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Portraying the faces of Winkler

Lauren MacGill


Anyone who visits Winkler Arts and Culture might see some familiar faces on the walls of the gallery.

The second annual Faces of Winkler exhibit officially opened at Winkler Arts and Culture on March 2.

WAC chose 12 people from the community to be assigned to both an artist and photographer. The final result is a photo and art piece that the artist feels captures the essence of their subject.

“One of the rules about Faces of Winkler is that there are no rules,” WAC chairperson Tomm Penner said. “It doesn’t have to be a portrait, or a traditional piece of art, or a traditional photo. It’s just something that captures that person’s likeness or passion or hobby or anything.”

One of the Winkler Flyers is featured in the exhibit, and their artist chose to create a metal sculpture of him playing hockey.

“I’m amazed at the creativity of people and the wide variety of pieces,” Penner said.

The exhibit started to share stories of those from the community. “We bump shoulders with everyone every day,” Penner said. “But often we don’t know that person, we only know them in a certain aspect. This is to show that there’s a different side to them.”

“Everything in life is about people,” he added. “Art is about telling a story. What you’re doing is taking artists and photographers to capture a story, which is at the heart of what they do. It’s fireworks, it’s magic.”

Penner said the selection process was based on public input. “Last year was the first one so we had to come up with 12 people and search around the community to see who we would pick,” Penner said. “This year we had a nomination process on our website. Many people were nominated.”

One of those nominated was Nic Klassen, whose photo by Scott Jantzen shows him engaging in one of his favourite hobbies, sledge hockey.

“It’s really amazing,” Klassen said. “It’s more than I ever expected.”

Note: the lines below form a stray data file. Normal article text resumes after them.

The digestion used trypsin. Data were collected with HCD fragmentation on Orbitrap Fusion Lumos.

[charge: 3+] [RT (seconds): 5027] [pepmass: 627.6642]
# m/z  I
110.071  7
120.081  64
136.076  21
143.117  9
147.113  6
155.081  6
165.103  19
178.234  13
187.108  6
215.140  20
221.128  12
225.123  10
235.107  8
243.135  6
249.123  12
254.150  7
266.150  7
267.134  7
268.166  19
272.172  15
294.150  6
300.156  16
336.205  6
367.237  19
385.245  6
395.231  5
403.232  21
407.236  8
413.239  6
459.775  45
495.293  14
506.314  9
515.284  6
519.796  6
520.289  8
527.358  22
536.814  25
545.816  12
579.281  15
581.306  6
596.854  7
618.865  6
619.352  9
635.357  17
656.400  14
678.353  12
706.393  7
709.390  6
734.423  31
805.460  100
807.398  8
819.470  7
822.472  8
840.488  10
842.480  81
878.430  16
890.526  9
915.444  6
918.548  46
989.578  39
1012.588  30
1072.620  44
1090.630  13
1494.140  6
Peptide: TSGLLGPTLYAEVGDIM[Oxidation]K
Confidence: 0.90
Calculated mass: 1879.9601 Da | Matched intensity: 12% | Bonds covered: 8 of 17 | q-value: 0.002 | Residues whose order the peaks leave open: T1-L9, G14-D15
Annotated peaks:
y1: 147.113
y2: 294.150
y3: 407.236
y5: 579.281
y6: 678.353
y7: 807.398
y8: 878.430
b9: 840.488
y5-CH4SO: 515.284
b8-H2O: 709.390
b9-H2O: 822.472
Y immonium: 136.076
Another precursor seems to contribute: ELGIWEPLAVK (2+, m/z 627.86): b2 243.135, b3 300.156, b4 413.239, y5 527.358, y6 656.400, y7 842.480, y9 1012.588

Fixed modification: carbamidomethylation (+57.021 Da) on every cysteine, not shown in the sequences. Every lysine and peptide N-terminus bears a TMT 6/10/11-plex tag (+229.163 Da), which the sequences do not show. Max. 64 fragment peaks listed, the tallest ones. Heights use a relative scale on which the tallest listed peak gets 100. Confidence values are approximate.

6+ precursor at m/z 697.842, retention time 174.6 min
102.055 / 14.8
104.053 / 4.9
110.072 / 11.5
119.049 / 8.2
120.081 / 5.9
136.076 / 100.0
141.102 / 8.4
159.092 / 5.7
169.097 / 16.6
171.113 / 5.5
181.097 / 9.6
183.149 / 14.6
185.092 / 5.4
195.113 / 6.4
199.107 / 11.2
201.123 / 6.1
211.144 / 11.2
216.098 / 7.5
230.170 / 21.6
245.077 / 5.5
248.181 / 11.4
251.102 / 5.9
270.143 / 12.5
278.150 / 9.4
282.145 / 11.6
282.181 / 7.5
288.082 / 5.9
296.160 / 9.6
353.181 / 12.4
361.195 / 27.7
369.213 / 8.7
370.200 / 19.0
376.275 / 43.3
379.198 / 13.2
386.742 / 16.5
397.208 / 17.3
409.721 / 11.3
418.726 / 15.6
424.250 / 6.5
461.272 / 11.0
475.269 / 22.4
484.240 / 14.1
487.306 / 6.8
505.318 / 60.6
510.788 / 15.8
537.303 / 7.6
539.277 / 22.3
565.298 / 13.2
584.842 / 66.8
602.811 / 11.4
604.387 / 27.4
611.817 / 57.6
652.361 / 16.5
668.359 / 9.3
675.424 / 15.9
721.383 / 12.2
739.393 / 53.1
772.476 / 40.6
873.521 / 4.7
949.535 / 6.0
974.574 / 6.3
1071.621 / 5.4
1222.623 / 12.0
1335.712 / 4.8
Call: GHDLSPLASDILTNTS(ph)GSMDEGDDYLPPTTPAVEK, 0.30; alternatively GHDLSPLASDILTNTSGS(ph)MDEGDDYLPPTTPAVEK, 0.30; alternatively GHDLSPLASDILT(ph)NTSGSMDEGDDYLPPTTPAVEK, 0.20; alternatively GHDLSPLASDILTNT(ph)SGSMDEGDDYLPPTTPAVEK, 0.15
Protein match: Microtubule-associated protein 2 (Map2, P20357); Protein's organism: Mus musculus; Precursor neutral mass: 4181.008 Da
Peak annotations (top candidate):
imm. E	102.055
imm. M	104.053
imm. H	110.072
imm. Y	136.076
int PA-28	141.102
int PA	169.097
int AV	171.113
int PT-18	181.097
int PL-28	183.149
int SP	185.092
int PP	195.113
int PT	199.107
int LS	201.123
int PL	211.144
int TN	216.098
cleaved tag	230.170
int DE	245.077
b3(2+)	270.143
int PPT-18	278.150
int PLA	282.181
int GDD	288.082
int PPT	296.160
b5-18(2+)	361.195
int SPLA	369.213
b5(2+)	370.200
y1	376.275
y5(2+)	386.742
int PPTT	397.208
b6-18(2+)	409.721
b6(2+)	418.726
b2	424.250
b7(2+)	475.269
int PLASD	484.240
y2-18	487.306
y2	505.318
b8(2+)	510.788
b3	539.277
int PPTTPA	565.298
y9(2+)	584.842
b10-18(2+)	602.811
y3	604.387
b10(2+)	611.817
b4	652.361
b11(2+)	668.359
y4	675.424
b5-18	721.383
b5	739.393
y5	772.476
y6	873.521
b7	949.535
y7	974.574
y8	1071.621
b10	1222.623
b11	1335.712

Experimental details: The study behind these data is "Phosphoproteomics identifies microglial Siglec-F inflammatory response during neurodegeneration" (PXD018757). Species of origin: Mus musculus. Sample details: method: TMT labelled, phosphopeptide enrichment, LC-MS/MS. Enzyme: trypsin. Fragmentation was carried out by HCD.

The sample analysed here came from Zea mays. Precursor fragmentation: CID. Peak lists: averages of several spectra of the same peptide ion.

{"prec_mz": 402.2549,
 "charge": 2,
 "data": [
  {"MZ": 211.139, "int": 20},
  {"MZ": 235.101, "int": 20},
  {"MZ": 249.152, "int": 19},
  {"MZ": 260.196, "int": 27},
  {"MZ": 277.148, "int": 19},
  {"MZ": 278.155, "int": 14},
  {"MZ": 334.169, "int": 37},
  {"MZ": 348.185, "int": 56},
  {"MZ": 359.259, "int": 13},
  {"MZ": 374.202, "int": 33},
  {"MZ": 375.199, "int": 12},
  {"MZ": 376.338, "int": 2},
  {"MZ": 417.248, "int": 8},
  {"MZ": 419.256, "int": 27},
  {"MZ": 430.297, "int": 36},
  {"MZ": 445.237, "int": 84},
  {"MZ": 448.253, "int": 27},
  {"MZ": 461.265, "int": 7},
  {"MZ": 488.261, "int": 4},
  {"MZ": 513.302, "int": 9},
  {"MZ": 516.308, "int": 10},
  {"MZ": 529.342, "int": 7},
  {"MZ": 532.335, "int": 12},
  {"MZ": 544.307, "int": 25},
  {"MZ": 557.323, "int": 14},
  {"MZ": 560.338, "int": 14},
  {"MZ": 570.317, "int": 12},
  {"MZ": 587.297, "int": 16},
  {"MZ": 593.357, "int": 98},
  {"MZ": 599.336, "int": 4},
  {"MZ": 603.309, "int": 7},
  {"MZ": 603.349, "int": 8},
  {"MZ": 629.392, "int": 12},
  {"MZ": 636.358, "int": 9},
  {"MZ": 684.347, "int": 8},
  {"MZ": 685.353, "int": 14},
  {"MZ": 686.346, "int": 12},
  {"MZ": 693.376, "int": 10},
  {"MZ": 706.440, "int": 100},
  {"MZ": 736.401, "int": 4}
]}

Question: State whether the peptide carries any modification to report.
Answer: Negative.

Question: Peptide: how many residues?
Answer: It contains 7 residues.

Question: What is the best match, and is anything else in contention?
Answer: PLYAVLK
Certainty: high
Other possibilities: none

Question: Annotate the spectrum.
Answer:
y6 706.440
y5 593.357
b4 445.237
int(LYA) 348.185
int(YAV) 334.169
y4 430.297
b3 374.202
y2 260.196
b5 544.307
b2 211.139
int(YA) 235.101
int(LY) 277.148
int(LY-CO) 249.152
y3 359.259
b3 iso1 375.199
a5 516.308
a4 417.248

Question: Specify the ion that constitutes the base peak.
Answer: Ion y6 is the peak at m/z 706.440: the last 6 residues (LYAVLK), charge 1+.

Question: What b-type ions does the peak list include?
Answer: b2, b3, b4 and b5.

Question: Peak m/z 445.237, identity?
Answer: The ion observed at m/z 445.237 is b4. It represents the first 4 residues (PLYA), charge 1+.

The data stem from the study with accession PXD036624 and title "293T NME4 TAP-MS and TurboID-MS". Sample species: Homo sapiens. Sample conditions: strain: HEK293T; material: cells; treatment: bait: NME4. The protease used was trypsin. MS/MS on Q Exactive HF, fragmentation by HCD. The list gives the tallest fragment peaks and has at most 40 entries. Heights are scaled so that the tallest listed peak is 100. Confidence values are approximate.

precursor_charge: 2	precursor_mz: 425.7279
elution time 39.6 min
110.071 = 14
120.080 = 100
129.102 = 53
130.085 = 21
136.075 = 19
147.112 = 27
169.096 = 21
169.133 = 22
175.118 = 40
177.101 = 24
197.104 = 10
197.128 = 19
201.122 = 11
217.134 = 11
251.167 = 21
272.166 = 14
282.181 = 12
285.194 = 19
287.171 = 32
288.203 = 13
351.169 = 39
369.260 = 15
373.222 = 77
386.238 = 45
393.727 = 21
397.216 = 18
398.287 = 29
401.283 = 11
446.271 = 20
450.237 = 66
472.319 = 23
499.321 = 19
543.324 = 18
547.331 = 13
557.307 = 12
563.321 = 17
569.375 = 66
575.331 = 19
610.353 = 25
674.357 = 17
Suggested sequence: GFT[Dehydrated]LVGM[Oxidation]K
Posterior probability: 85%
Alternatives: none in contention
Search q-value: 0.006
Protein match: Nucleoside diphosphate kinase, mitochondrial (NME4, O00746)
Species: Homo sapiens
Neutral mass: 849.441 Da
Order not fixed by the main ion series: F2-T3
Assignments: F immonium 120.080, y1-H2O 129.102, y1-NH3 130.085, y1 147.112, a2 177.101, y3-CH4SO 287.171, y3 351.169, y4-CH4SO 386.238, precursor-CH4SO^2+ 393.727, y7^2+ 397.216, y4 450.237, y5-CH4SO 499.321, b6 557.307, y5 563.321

Klassen said he was approached by Jantzen in December for the exhibit. “He asked me if I would be interested in being one of the faces and I was totally up for it,” he said. “It’s so surreal. It feels great to be seen as someone that’s worth having a picture here.”

Klassen’s artist Scott Bell created a portrait of him the day before the exhibit opened in an hour.

“When I saw it I was amazed at how close to perfect he got it,” Klassen said.

Penner also created a piece that is part of the exhibit. His subject, Ray Wieler, is president of Children’s Camps International. The piece is made of one million microbeads to represent the one million people who have attended camp through CCI.

Penner said that the exhibit could feature anyone from the community. “Literally every single person would have been amazing because everyone has a story,” he said. “All of us have an amazing story. We try to capture people from all walks of life. It isn’t about prestige or being in the public eye, we choose anyone from students to business leaders to immigrants to people who grew up in the community.”

“These are all people who make our community what it is now,” he added. “Men, women, everyone. We want to have a diverse representation here.”

Penner said the response has been great for the past two years, and he is expecting nominations to go up next year.

The exhibit is open to the public until the end of April at WAC.